Australian councils and communities look to data for solving climate change challenges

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7 min readDec 13, 2020


By Michael Tavendale, Partner Activation Lead, Environmental Insights Explorer

Like many local governments, Australia’s councils have been working hard to quantify which activities, such as cars and public transport, contribute to greenhouse gas emissions, or GHGs. To help accelerate GHG reduction efforts, Environmental Insights Explorer (EIE), an online platform that empowers cities with actionable data to reduce the world’s emissions, has teamed up with Snapshot, Australia’s community climate tool, to make EIE data easily accessible within the tool. The good news follows our recent announcement about the expansion of EIE data to thousands of cities worldwide, including 100+ Australian councils.

Snapshot Profile of Darebin’s emissions for 2018, which includes EIE’s Transport activity data and modal splits (Beyond Zero Emissions and Ironbark Sustainability).

We asked Imogen Jubb, the Zero Carbon Communities National Manager at Beyond Zero Emissions (BZE), and Alexi Lynch, Business Manager for Ironbark Sustainability, to share how this partnership will continue to help Australian communities make progress on their climate goals — now that better data is available to councils and communities.

Tell us about Ironbark and BZE.

Imogen: Beyond Zero Emissions supports over 100 communities across Australia to realize their zero emissions ambitions. We provide resources and expertise, like Snapshot and our Million Job Plan, to help network communities to achieve their goals more rapidly and at greater scale.

Alexi: At Ironbark, we’ve been working with local governments around Australia on climate change and sustainability projects since 2004. My role involves a lot of talking to councils, city networks, and sector partners to understand the challenges, and work with our team to find solutions.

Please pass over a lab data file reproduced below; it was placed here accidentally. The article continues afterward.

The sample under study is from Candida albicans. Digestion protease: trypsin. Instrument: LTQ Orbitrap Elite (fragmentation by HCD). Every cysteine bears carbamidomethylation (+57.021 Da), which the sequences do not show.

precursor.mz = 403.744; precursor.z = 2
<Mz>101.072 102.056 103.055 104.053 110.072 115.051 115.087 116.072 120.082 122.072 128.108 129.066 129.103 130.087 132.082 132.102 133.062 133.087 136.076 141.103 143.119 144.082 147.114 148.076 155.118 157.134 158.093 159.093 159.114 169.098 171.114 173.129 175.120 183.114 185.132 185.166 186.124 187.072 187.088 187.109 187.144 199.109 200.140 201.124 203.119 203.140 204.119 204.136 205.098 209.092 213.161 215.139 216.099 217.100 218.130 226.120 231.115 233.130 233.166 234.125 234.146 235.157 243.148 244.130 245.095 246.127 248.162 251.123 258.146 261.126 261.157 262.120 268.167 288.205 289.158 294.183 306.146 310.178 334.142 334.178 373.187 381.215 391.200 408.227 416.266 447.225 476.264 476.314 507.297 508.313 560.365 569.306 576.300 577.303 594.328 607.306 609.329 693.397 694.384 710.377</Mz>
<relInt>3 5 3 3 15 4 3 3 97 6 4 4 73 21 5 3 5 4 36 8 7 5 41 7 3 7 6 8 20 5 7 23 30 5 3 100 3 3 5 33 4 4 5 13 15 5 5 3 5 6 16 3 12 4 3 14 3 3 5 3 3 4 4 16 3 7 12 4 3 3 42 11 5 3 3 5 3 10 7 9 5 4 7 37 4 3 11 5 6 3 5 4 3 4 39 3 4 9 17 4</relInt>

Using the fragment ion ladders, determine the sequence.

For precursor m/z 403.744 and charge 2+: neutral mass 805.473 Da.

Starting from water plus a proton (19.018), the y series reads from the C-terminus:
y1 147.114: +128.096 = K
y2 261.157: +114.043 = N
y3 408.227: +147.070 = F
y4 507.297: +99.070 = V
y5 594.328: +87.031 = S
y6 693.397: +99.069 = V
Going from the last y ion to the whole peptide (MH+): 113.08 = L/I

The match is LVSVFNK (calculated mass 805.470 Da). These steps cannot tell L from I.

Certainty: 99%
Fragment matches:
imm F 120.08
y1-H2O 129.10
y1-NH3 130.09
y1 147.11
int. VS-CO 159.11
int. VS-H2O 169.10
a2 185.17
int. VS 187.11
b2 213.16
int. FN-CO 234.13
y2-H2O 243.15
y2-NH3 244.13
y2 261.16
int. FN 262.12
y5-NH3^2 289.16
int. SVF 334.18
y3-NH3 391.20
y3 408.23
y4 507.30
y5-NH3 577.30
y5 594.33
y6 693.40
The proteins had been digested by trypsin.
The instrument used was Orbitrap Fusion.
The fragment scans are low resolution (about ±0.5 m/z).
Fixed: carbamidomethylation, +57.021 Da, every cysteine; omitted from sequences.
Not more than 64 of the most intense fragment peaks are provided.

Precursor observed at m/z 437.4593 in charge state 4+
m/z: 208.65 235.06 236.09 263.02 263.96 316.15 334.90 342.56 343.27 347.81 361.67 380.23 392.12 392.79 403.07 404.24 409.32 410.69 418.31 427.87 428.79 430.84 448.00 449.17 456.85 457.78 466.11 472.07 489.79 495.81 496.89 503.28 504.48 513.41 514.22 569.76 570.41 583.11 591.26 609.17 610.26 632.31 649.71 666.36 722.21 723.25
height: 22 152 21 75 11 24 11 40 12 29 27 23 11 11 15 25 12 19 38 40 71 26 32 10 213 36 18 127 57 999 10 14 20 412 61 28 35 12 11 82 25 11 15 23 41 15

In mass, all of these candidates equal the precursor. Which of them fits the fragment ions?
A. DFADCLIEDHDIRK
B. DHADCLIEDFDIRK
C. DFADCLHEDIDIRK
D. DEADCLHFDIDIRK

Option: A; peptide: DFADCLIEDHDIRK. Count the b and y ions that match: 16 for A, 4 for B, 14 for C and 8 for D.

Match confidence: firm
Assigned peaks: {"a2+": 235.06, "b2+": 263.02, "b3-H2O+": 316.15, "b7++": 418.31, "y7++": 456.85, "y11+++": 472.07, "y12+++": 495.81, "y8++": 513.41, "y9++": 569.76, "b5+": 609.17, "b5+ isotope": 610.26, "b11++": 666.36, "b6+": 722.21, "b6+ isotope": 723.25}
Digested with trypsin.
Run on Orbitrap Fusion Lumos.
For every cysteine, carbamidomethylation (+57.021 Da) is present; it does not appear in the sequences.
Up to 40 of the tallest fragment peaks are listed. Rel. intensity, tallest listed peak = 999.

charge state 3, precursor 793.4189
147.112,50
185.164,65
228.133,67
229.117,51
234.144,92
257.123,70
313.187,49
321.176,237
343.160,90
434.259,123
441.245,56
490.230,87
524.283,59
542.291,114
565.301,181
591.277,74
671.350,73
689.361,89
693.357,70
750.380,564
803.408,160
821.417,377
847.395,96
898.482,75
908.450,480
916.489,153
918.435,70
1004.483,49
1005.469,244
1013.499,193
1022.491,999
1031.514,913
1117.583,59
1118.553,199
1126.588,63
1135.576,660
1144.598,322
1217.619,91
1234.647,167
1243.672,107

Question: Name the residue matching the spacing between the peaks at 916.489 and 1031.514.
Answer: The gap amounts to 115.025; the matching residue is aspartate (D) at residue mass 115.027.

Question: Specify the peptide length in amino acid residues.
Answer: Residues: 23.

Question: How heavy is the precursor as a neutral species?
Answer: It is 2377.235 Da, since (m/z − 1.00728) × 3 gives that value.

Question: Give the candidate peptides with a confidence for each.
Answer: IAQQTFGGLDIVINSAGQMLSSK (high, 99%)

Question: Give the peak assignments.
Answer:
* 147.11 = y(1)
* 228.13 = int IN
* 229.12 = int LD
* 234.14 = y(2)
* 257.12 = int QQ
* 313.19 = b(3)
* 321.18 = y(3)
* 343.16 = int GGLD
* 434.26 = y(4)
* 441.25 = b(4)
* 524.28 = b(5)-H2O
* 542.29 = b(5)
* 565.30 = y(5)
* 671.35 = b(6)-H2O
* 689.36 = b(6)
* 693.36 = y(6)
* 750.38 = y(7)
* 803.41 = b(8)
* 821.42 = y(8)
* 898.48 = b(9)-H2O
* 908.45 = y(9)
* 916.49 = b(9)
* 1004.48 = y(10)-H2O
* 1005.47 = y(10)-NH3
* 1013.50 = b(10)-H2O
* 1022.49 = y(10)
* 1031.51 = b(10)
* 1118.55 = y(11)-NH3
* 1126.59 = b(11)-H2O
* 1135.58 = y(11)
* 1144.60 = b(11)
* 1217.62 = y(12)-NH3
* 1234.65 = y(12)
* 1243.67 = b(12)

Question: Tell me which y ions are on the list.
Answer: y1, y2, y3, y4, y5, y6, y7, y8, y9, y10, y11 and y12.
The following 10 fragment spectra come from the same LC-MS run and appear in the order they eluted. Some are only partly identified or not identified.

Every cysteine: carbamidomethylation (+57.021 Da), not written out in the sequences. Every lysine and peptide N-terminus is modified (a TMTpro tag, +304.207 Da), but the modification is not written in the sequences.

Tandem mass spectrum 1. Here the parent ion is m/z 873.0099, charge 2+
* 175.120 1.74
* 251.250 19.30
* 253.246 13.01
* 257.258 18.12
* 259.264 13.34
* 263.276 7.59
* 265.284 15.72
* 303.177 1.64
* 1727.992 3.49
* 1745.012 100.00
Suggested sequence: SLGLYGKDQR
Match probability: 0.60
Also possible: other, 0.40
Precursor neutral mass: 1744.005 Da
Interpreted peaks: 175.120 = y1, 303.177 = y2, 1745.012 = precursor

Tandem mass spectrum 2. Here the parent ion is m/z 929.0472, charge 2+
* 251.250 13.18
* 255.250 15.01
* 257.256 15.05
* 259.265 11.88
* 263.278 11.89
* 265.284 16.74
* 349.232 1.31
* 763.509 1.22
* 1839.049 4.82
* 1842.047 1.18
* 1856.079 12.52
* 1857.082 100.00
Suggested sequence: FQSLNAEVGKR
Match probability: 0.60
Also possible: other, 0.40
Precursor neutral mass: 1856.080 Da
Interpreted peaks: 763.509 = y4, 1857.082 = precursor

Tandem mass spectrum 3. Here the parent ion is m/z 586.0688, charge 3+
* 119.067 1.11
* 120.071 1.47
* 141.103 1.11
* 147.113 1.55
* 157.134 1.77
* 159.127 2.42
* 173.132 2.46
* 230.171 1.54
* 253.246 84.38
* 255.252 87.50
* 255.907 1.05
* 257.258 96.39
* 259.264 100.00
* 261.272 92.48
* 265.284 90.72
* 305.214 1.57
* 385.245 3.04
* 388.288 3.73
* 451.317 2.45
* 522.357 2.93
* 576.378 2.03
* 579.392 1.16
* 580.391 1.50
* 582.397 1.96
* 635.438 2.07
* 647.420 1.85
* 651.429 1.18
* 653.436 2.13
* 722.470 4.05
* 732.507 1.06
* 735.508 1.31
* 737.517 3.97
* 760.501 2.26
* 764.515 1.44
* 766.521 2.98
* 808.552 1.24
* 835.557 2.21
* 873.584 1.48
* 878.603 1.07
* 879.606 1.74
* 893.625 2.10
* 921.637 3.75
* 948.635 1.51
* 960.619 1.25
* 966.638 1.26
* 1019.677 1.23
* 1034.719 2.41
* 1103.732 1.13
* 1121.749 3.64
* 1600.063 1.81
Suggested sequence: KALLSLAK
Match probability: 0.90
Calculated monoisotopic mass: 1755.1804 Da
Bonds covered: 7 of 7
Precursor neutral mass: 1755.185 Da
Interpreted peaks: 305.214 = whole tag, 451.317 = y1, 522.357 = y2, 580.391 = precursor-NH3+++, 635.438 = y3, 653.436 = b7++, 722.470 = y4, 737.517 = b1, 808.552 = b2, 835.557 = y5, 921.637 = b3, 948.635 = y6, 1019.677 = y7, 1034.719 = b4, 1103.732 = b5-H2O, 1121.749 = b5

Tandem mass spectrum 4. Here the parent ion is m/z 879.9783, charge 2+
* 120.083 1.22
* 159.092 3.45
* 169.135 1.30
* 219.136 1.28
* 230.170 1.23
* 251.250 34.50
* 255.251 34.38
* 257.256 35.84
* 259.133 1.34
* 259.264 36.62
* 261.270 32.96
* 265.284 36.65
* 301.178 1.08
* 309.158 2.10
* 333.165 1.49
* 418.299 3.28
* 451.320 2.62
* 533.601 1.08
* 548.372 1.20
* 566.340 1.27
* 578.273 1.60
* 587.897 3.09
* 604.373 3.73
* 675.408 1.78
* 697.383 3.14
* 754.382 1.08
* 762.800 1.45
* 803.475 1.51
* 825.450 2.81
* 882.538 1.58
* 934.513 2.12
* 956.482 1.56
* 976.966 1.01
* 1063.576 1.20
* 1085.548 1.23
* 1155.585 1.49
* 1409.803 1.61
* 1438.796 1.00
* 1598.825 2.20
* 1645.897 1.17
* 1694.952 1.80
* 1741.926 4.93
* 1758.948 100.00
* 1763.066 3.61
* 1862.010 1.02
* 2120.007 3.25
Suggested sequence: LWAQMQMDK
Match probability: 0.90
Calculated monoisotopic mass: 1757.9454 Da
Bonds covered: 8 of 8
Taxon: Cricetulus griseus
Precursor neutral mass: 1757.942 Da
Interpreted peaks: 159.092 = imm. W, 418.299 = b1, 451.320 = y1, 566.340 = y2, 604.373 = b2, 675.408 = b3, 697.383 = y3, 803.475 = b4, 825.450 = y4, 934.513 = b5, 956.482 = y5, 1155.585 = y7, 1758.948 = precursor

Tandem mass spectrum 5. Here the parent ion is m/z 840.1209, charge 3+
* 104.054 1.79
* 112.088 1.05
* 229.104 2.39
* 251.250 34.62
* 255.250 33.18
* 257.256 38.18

The Australian Local Government Climate Review reports on climate change actions and targets, policies, and strategies of Australian councils and communities.

What do you see as the biggest challenges for cities due to the COVID-19 pandemic?

Imogen: There are so many! Loss of life and security, loss of connection to family and friends, loss of work and financial stability. Everyone is impacted in many ways. Australia’s cities are at a critical point in our COVID and economic recovery, as well as rebuilding from the horrific bushfire season last summer.

Our work at BZE shows we can build back better: retrofitting homes to improve comfort and lower power bills, supercharging our renewable energy capacity, and establishing new industries and infrastructure that will create millions of jobs in a more sustainable manner. This is a pivotal time to set up a zero emissions society.

Alexi: There are parallels between COVID and climate impacts. Resilient cities that have the ability to prepare, absorb, and recover from shocks will be better positioned. COVID-19 is a dry run, because the economic, natural, and social impacts and costs of climate change will dwarf what we’ve seen in 2020. We still have a chance to significantly limit future impacts while ensuring we are prepared for the ones we know are coming.

Before the availability of EIE data, what challenges did cities face when developing climate action plans?